Summer of Ennui

I’m always writing blog entries in my head.  If I could just publish right from my thoughts, this blog would be updated every day.  🙂  So let’s see…summer has been pretty laid back. Laid back, but yet weird. It’s been, like, the Summer of Ennui.  So many things have been contributing to this general feeling of distraction and dissatisfaction, like we can’t seem to get anything done.

The candle business has been unusually, deathly slow.  Summer is always a slower period for us but this summer has been like no other.  Normally we would take the extra free time to finish projects around the house or just go out and do things…maybe visit some museums in Chicago, for instance.  (Chicago is about 45 minutes away by car, but we rarely go there so it’s like a little vacation when we do.)  But the downside is, we have no money to do household projects or even a museum trip, because business has been so slow.  A vicious circle!

In addition, Dave’s health has been up and down (mostly down) this summer and many days he just doesn’t feel like himself, strong enough or good enough to work around the house or trek through a museum. He’s been coughing frequently since October or so, and they can’t figure out why. He’s seen an ENT doctor and a pulmonologist this summer, had a CAT scan of his lungs and a pulmonary function test, plus a couple of scopes sent down his nose into his throat (which he really, really hated). So far the verdict is acid reflux causing the cough. However, he never has acid indigestion or pain after eating, so this diagnosis makes no sense to me. Regardless, he’s taking Prilosec twice a day now and giving it a month or two to see if his cough eases up. In the meantime, he’s worn out and exhausted, and the energy he’s used to having is just gone.

We’ve managed to do some very low-cost projects around the house, mainly painting, which actually has made a huge difference. All of the paint is paint we already had (some we bought last fall, some was from a huge batch of paint we bought at a thrift store and just stored in the garage in case we ever needed it). So we paint, take frequent breaks, and admire the work we do manage to get done. It can take us a month to get a room painted but eventually it gets done!

I also made notes of all the free entry days for the Chicago museums – most of them don’t do this over summer, but summer is nearly over and it might be nice to take advantage of free admission this fall if Dave happens to be feeling well enough that day. So we can still have fun on a bare bones budget…it just takes some planning.

For me, part of what threw my whole summer off was my daughter deciding she wanted to move to her dad’s. It’s been a rough adjustment for me, and just one of those things at the back of my mind that was bothering me. It left me feeling unsettled and just generally unhappy for a long, long time. I’m only now getting used to the thought of having an empty nest. But she wanted to go to school out there and was really miserable at her school here, so I finally gave her my blessing. I think I’ll feel more settled about it once she actually starts school out there and actually likes it.  (She’s in her sophomore year now and starts at her new school at the end of August.)  I’m hoping she doesn’t start at her new school and decide she hates that one as well!

My one year CI surgery anniversary came and went on July 22. My one year activation anniversary is just a week away, on August 20. I have my one year mapping (one year!) on August 21. I’m really curious to see what happens and how my tests come out.

Lately I don’t even put the volume anywhere near the 12 o’clock mark (which is 0, I guess, on the volume control). I keep it down between 9 and 10 o’clock usually. This has been bothering me a little, like I’m regressing or something. I feel like I should be needing MORE sound, not wanting less volume. But putting it up to 12 o’clock is just uncomfortable for me most days. I mentioned it to Dave and he thinks it’s a good sign, like my brain doesn’t need as much volume to hear now. I don’t know what to think, but I’m definitely going to mention it during my mapping.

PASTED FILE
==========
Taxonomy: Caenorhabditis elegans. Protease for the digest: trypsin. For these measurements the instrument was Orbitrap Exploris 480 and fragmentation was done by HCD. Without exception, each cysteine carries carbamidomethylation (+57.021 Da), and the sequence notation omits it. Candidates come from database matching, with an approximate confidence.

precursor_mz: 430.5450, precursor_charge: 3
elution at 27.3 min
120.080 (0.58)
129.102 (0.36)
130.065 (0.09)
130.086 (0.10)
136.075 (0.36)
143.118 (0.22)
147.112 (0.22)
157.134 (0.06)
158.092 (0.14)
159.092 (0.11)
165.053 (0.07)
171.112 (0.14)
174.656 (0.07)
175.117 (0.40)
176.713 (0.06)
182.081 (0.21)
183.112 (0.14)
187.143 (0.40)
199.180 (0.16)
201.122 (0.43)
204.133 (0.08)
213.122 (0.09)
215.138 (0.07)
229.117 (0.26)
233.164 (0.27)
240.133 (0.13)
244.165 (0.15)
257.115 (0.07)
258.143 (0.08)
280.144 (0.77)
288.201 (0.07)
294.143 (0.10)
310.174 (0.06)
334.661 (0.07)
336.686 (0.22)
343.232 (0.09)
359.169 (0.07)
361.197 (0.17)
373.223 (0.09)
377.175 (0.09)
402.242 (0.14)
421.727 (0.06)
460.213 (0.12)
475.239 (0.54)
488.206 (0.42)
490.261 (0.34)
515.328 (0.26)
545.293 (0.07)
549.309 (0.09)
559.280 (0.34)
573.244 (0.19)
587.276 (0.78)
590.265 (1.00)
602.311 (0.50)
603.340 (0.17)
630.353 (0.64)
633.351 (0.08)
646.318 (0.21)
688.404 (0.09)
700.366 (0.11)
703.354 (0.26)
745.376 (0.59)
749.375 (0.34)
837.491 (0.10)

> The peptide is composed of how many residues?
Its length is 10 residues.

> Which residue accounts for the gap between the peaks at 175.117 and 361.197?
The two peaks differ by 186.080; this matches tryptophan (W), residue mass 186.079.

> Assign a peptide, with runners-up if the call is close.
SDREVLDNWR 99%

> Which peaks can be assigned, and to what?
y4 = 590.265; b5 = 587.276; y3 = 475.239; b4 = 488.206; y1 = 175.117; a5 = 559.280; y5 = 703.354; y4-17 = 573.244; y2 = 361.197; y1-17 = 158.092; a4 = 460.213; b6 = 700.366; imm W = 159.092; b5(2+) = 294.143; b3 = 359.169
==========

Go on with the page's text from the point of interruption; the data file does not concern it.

I also have spent most of the summer with my CIs on the background noise reduction program, because we’ve been keeping fans going most days. The background program (as I call it) is awesome for killing the sound from the fans but letting me hear voices, TV, etc. just fine. It does change the quality of the sound a bit, and sound is softer on the background program, so if I switch up to my regular program then everything sounds super loud again. It’s weird, how I’m just not tolerating volume very well these days. Maybe I need to have them lessen the volume when I go for the next mapping.

A couple weeks ago I had another weird hearing event, same as the kind I mentioned in my “Sick Hearing” post. Everything got really echoey and sounded strange. I noticed it when we came back from grocery shopping one day. It lasted for about 2 days, gradually getting better each day, until things sounded normal again.  All I can guess is that something changes my hearing – maybe some swelling, for whatever reason. Maybe barometric pressure…who knows?!  If I had gotten sick (with a cold, for instance) it would have made perfect sense to notice changes in my hearing but the hearing change was the only physical symptom I had.

Sometimes I feel like the Queen of the Worst Case Scenario.  Maybe it’s because I’ve had too much free time this summer, but I seem to be imagining all kinds of crazy scenarios and how I would deal with them. For instance, if we had some kind of catastrophic disaster, something that left us without electricity…eventually I wouldn’t be able to use my CIs.  I’d be back to lip reading and total deafness, all the time. Of course, the chances of this happening are rather slim but it doesn’t stop me from periodically dwelling on how dependent I am on electricity to keep me hearing. It also just highlights the fact that a CI is not a cure for deafness…there IS no cure for deafness.  I am still deaf, and I still tell people I’m deaf. I am really content with where I am at this stage of acceptance, though. If something happened and I couldn’t benefit from my CIs anymore, I could accept that. I kind of like being able to move from total silence to hearing with my CIs; sometimes it’s nice just to hear nothing, and then when I put my CIs on, the sound I hear is amazing and wonderful. It’s a little like the best of both worlds!  I’ve noticed sometimes Dave will tell me he’ll wait til I put my CIs on to tell me something, but I always encourage him to just tell me. I can still lipread and communicate without my CIs on, and I like to keep those skills honed.